I’ve done this countless times before. I usually make a point of getting in at least one run in Central Park anytime I’m in town. And while I was exhausted from an early morning transatlantic flight and a long day of meetings/shooting, I went out for an evening run to ‘freshen up’. Or something like that.
For whatever reason, I decided to shoot a YouTube video about it. Seemed like a fun vlog style thing to do. Then I decided to write a post about it. After which I decided to go down a rabbit hole of looking at data nearly a decade old…so the post got a lot longer. But, if you don’t have time for all that – here’s the video:
If you still have time and want to get a bit geeky (as opposed to the more fun video), continue on!
Oh, and I totally get that thousands of people run in NYC every day with GPS devices. But very few people run with 3 GPS devices and then chart/plot the results. So…here I am in an old-school DCR style totally geeky deep dive.
A NYC Test Run:
In case you didn’t watch the video (why?!?) the premise here is simple. I took three watches with me out for the run (fear not, I had an entire suitcase full of other watches). Each watch was configured with the best GPS settings offered on each unit that would, in theory, give me the most accurate data:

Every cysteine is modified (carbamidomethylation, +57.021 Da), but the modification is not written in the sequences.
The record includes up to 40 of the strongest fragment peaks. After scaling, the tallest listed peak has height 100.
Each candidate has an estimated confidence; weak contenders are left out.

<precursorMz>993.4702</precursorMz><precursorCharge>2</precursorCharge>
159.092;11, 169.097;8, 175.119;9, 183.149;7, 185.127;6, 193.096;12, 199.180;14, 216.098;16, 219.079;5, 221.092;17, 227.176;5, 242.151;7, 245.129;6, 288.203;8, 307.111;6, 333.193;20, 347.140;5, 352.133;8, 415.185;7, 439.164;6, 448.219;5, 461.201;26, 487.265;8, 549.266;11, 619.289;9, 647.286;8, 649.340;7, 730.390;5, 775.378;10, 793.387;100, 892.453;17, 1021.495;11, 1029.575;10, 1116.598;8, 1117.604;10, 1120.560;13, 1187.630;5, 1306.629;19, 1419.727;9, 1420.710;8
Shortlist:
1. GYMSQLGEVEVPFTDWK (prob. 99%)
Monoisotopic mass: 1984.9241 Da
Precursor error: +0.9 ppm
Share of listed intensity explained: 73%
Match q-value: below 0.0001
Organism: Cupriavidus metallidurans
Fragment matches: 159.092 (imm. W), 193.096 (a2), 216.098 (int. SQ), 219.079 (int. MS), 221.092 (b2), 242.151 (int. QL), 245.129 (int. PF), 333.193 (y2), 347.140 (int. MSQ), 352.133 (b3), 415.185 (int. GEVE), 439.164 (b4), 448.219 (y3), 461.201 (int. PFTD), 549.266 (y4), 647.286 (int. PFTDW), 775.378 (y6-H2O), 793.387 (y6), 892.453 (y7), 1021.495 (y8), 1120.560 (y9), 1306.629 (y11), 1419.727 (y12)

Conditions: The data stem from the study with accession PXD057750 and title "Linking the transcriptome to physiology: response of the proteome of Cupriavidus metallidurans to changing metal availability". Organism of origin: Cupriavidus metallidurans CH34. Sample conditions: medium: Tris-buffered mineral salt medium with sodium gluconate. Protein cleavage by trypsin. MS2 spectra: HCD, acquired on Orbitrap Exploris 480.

I know you might ask why not the Suunto 9 instead? Quite frankly I get better results from the Suunto Trainer Wrist HR. My Suunto 9 review is done, so I’m back to using the Suunto Trainer Wrist HR as a reference device. Love that little thing. Why not the Polar V800? Cause I’m still trying to find it…from last December. I’m starting to wonder if it was a casualty in the move. Maybe when I unpack later this month when construction in the new DCR Studio is finished I’ll find it.
The COROS Pace was in the mix because I’m prepping an in-depth review on that. I wore the Garmin and COROS Pace units each on one wrist, and then simply hand-held the Suunto, keeping the satellite bump pointed at the sky at all times. I thought about adding my phone to the mix, but honestly my phone battery had a long day already and was about to die. So no point in dragging that along only to have it die mid-run.
I started the run from Times Square, as it made for a solidly tough place to begin a run from a GPS acquisition standpoint. I’ve started, give or take a few blocks, from here over the years, and it used to take half a dozen minutes to get GPS signal. In this case – a mere 20 seconds for the Garmin Fenix 5 Plus. A couple minutes for the Suunto, and over 5 minutes for the COROS Pace.
With that, I headed out towards Central Park via Broadway. So basically a straight but not terribly wide road (in that section) snaking between the towering buildings of Manhattan:
Here’s the results of that first section (you can click on that link to dive into the DCR Analyzer files for the entire run):
You’ll probably notice two things immediately. First, it’s a mess. But second, the COROS Pace decides to wait 5 blocks to start plotting its GPS track. While all devices did start with full bars and satellite lock, apparently that was a fake-out play on its part. Once it decided to start plotting points, it wasn’t any better than the others.